Latitude Industrial Water Solutions, a second subsidiary, targets industries outside of oil and gas.  Specifically, …

Water: Week in Review


In addition to the normal flow of M&A, investment activity, projects, and technology introductions, the last two weeks have put water scarcity concerns in the limelight.  Not only is water scarcity expected to be one of the main barriers to growth for India in the upcoming years, but Trillium Asset Management is calling out companies that don’t yet focus on factoring water risk into their bottom line.  It’s a good thing we also saw a new report on water reuse and how it may even be healthier for us than drinking water – it’s a sustainable water source that we can’t (and shouldn’t!) run away from.  Read below for details on these stories and more:

M&A/ Partnerships

Want 10 minutes on stage at Cleantech Forum San Francisco? Apply by Friday the 13th!

Kate McArdle

By now you’ve probably heard about the hundreds of investors and corporate executives that will be at Cleantech Forum San Francisco. And you’ve probably read about how Avantium met its lead investor on a subsequent EUR 30M Series B funding round, after presenting in the Entrepreneur Showcase at Cleantech Forum Paris. And you probably know that there’s no cost to apply to the (short and sweet) Entrepreneur Showcase application.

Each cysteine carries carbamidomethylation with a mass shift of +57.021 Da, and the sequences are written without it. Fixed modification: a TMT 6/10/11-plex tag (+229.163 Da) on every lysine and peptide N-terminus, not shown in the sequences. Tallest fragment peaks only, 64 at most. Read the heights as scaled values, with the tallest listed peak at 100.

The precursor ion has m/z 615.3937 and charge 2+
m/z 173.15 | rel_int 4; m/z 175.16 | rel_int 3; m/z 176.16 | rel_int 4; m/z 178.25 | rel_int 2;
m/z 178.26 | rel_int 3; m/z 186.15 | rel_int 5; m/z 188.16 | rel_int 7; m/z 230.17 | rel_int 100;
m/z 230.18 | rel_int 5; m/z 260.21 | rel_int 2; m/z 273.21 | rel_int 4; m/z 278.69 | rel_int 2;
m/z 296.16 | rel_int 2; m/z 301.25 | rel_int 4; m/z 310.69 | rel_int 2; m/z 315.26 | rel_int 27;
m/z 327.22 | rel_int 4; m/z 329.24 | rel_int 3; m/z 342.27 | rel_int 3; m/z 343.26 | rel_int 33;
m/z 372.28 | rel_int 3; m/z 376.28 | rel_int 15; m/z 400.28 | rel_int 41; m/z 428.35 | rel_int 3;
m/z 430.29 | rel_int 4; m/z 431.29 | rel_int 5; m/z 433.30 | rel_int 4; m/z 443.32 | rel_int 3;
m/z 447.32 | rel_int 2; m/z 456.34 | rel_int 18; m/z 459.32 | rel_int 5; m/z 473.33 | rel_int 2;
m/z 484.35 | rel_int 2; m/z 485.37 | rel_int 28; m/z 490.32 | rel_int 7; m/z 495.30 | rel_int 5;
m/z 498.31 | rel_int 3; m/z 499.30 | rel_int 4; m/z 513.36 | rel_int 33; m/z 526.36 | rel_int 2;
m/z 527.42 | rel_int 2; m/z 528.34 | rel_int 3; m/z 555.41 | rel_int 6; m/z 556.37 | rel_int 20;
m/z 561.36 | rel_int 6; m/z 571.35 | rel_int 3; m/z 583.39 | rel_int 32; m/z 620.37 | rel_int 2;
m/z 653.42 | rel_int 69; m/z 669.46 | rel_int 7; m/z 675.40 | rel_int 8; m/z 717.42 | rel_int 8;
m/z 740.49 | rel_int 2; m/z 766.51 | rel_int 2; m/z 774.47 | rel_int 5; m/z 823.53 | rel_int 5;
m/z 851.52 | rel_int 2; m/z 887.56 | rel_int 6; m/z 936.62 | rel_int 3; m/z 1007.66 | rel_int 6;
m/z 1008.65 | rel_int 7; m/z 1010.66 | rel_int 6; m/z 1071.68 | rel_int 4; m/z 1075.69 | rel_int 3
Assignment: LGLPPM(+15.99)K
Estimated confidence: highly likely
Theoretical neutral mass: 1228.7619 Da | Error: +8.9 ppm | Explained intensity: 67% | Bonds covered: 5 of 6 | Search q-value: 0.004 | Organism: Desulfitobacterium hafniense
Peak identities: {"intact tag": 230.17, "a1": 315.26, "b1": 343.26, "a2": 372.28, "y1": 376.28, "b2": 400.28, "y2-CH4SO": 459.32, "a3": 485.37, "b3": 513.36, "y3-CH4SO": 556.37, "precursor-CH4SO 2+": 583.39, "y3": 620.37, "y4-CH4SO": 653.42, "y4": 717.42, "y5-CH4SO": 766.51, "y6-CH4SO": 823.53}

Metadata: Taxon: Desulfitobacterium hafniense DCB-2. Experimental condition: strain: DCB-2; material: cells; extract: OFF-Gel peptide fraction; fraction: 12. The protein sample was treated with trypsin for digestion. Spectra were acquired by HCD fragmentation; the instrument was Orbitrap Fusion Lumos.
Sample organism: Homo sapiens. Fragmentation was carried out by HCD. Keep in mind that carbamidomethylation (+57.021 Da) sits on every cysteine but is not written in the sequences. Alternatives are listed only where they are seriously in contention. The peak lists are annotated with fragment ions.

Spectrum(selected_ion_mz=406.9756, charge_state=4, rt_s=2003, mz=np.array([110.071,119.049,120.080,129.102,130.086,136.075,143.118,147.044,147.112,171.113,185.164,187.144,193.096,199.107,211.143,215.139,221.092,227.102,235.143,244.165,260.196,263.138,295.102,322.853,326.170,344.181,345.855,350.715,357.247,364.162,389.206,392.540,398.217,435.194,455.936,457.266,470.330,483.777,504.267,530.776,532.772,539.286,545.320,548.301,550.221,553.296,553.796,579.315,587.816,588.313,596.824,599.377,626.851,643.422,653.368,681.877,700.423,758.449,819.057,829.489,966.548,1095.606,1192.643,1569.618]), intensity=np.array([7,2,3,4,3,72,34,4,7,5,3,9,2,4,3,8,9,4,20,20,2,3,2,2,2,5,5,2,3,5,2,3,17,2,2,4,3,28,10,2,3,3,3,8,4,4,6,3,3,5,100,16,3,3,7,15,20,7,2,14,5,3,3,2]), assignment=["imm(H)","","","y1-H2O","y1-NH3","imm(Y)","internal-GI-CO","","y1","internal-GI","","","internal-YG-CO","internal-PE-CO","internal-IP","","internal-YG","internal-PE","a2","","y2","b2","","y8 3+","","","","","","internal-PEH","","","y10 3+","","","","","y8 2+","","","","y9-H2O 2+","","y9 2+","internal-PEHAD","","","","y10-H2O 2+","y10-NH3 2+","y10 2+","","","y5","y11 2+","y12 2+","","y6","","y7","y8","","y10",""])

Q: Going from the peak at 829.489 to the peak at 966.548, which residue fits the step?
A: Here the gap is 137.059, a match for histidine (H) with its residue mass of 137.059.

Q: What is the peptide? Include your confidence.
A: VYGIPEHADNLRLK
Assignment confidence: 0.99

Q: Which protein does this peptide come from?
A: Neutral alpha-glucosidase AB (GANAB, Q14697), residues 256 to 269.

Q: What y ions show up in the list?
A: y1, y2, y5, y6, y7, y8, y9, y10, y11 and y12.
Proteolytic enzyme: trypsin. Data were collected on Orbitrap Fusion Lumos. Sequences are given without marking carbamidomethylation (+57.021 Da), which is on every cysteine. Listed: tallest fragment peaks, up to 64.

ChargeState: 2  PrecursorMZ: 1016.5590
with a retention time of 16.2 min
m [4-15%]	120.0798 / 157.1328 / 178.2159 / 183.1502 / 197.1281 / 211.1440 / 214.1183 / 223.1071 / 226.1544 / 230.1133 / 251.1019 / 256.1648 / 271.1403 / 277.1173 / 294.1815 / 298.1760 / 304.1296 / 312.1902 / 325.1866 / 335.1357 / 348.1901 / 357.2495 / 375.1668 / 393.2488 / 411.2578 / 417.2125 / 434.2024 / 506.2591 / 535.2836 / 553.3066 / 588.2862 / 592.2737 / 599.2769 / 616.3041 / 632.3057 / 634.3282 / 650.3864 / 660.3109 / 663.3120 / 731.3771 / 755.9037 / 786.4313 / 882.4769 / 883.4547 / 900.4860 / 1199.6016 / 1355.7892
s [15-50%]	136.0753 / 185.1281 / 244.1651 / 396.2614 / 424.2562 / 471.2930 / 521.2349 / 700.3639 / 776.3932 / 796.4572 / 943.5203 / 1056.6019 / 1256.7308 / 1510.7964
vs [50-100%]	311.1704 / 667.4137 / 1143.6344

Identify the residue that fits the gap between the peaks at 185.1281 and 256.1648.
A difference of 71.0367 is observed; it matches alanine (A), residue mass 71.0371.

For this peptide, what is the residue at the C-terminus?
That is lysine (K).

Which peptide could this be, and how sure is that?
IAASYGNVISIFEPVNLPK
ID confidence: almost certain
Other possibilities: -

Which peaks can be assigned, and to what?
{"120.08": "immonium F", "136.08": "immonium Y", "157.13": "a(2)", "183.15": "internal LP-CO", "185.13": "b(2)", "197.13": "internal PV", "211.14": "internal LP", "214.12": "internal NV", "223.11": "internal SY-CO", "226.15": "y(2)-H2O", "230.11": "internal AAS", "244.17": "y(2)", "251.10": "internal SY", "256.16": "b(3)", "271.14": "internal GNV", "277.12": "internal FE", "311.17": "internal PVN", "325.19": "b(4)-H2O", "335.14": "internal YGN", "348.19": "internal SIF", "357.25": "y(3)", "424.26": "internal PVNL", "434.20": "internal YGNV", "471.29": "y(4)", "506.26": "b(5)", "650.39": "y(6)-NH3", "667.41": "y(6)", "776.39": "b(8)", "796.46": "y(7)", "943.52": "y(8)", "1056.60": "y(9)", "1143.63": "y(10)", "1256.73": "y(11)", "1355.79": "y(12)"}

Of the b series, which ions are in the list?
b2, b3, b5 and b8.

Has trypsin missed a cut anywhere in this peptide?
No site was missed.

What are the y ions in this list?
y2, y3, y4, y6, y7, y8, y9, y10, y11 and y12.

So I’ll get right to the point: tomorrow, Friday, January 13 is the deadline for applications for this year’s Entrepreneur Showcase at Cleantech Forum San Francisco. The application (and more details, in case you’ve missed them) is available here:

Whether your company is seeking a Series A or Series D funding round, whether it is based in Boston or Madrid, whether it has a SaaS-based energy efficiency platform or a process to reuse wastewater, there’s no better place for exposure to top cleantech investors than at Cleantech Forum San Francisco.…